MACKLEY v. BARNEY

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Court of Appeals of Utah.

Adam MACKLEY, Petitioner and Appellant, v. Adrienne BARNEY, Respondent and Appellee.

No. 20140311–CA.

Decided: August 21, 2014

Before Judges GREGORY K. ORME, J. FREDERIC VOROS JR., and PAMELA T. GREENWOOD.1 Adam Mackley, Appellant Pro Se. Lorie D. Fowlke and Michael S. Glassford, Attorneys for Appellee.

¶ 1 Adam Mackley appeals the district court's order granting Adrienne Barney's motion to dismiss based on res judicata. This matter is before the court on Barney's motion for summary disposition on the basis that the grounds for review are so insubstantial as to not merit further proceedings and consideration. See Utah R.App. P. 10(a)(2)(A). We affirm.

¶ 2 We review the district court's dismissal of an action based on res judicata for correctness. See Mack v. Division of Sec., 2009 UT 47, ¶ 26, 221 P.3d 194. Res judicata has two distinct branches: claim preclusion and issue preclusion. Id. ¶ 29. Claim preclusion results in a cause of action being barred and “is premised on the principle that a controversy should be adjudicated only once.” Id. (citation and internal quotation marks omitted). The determination whether a claim is precluded is based upon a three-part test.

First, both cases must involve the same parties or their privies. Second, the claim that is alleged to be barred must have been presented in the first suit or be one that could and should have been raised in the first action. Third, the first suit must have resulted in a final judgment on the merits.

Snyder v. Murray City Corp., 2003 UT 13, ¶ 34, 73 P.3d 325 (citation and internal quotation marks omitted).

¶ 3 The elements of claim preclusion have been met in this case. First, the parties in this action, Mackley and Barney, were parties in two previous actions: a 2011 paternity action brought by Mackley, and a 2013 petition for declaratory relief brought by Barney's husband.

¶ 4 Second, the claims raised in this suit either were raised or could have been raised in the previous actions. Mackley argues that he has raised new issues that were not raised in the previous actions. Mackley's petition in this matter asks for custody of the child and for the court to resolve various support obligations based on the requested custodial change. However, the initial question, custody, is still premised on paternity, which was resolved in the prior actions. The remaining questions of custody and support arrangements can only come into play if Mackley is adjudicated as a parent of the child. Thus, even though Mackley may have raised additional issues, they are all premised on the alleged inaccuracy of the district court's decision in the prior actions.

¶ 5 Mackley goes on to argue that he is raising additional issues in this action, even though they do not appear in his petition. Specifically, he argues that issues such as DNA testing, a voluntary denial of paternity, and Barney's husband's alleged fraud on the court “in denying he ever denied paternity” were never decided in the prior actions. However, even if we were to look beyond the four corners of his petition, which does not raise the issues, these are the precise types of claims that fall within this element of claim preclusion. Specifically, in Mack, our supreme court stated that “[c]laims or causes of action are the same as those brought or that could have been brought in the first action if they arise from the same operative facts, or in other words from the same transaction.” Mack, 2009 UT 47, ¶ 30. Accordingly, “if a party raises a claim based on the same operative facts or the same transaction, it may be precluded if the other elements of claim preclusion are met.” Id. Here, the claims revolve around the same operative facts at issue in the prior actions. Thus, the issues raised in this action were presented or could have been presented in the prior litigations.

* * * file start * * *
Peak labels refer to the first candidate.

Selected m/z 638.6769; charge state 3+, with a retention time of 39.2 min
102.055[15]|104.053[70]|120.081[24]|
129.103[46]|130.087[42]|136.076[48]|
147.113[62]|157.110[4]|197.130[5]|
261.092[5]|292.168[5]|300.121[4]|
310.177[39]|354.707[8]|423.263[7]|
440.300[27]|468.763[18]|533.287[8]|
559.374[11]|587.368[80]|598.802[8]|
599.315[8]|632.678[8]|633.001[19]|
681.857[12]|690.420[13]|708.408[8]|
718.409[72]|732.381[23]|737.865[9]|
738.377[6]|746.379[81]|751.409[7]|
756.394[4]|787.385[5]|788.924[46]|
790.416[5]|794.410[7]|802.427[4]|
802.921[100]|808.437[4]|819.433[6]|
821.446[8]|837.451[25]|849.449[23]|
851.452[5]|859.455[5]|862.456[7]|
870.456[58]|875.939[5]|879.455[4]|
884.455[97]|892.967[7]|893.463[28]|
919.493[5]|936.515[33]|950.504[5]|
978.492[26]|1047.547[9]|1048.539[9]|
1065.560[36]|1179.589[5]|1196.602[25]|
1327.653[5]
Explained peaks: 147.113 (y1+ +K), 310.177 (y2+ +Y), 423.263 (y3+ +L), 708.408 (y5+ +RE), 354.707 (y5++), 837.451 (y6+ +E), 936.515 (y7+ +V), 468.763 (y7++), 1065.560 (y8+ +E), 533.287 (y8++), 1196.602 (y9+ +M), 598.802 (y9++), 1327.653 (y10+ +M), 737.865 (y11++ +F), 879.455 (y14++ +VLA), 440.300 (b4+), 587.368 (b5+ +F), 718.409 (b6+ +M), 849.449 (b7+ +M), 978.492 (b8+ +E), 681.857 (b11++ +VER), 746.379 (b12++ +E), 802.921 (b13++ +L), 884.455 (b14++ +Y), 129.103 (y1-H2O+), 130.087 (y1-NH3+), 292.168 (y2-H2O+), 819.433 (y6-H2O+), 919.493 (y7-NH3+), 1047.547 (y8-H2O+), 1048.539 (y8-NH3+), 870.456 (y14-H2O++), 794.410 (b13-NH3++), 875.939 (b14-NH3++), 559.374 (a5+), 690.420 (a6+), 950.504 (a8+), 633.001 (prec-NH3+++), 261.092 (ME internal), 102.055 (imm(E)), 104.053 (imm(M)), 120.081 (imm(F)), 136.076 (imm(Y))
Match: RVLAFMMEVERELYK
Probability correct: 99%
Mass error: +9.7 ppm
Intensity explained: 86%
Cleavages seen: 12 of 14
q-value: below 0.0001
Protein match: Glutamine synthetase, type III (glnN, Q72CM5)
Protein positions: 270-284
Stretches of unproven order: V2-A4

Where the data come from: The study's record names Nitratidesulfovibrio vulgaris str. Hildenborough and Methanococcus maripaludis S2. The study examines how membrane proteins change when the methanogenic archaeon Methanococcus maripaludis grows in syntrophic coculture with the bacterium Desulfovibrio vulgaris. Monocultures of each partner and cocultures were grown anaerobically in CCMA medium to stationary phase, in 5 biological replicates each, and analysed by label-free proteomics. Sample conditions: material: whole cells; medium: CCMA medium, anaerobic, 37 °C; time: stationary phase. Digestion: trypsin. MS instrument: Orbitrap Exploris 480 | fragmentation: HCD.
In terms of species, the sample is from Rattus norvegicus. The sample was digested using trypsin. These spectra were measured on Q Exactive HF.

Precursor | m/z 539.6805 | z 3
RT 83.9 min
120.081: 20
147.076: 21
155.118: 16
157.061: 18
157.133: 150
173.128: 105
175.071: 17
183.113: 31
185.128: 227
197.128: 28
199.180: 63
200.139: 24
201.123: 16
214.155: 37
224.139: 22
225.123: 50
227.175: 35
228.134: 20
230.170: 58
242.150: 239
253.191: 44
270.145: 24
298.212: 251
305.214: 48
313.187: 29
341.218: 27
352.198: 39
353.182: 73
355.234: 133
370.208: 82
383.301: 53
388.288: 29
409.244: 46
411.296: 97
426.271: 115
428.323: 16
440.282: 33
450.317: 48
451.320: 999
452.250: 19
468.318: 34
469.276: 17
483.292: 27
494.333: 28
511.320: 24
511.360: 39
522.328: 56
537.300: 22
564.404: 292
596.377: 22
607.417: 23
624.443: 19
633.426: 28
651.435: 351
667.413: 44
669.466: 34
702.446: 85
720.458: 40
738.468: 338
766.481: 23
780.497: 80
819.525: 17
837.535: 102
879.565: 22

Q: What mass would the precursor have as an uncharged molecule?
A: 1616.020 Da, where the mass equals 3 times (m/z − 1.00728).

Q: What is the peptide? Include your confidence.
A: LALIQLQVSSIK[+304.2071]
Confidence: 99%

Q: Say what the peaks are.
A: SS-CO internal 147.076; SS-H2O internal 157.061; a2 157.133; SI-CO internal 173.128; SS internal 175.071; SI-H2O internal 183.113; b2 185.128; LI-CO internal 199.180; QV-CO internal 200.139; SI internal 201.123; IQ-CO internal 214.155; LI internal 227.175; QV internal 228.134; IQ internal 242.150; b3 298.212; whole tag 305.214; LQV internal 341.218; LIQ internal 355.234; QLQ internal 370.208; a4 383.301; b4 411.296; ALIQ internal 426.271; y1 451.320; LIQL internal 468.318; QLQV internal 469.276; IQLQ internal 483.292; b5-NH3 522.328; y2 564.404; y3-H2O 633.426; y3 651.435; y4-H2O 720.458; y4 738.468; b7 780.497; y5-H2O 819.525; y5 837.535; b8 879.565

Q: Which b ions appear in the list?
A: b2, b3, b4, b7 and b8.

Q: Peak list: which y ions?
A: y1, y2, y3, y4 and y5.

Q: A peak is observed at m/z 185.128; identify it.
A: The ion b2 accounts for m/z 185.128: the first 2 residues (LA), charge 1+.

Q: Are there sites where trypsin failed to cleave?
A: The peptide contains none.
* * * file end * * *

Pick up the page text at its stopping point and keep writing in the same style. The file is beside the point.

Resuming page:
¶ 6 Finally, the prior suits have resulted in a final judgment on the merits. Specifically, on November 26, 2013, the district court resolved both prior cases by dismissing Mackley's paternity petition and declaring Barney's husband the father of the child. Thus, final judgments on the merits have been entered in each case. See Copper State Thrift & Loan v. Bruno, 735 P.2d 387, 390 (Utah Ct.App.1987) (“A judgment or order, once rendered, is final for purposes of res judicata until reversed on appeal or modified or set aside in the court of rendition.”). Accordingly, the district court correctly determined that Mackley's claims were barred by res judicata.

¶ 7 Affirmed.

PER CURIAM:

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